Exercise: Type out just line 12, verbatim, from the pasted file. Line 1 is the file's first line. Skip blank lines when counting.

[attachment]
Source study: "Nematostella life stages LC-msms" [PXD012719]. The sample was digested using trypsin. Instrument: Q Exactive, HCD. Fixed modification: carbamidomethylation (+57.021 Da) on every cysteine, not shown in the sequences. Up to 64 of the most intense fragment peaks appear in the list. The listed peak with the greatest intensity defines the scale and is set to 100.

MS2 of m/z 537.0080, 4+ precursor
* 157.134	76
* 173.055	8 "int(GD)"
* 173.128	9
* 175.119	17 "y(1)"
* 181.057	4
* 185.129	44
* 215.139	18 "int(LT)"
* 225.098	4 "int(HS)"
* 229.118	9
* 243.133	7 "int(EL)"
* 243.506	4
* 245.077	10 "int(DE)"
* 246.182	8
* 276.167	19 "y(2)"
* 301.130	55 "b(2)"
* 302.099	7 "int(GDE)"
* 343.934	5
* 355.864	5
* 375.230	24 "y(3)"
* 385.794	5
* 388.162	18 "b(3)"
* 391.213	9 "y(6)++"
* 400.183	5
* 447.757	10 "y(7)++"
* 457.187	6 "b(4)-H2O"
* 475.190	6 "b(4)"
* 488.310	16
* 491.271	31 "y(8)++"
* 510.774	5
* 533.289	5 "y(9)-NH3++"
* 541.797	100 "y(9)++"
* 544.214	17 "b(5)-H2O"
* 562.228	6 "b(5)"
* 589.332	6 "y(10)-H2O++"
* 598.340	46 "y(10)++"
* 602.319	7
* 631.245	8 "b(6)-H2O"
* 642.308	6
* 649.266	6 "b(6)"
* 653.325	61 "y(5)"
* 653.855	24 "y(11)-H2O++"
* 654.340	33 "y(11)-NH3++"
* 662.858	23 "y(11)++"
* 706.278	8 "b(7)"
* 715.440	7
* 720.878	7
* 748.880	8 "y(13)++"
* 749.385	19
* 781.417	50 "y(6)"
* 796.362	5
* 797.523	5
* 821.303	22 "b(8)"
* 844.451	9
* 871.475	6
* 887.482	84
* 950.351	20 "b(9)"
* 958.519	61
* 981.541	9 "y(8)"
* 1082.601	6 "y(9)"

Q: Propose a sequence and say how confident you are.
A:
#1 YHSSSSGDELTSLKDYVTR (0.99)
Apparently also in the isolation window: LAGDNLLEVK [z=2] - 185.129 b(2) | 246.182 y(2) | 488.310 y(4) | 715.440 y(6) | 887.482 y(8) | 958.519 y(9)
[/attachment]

* 243.133	7 "int(EL)"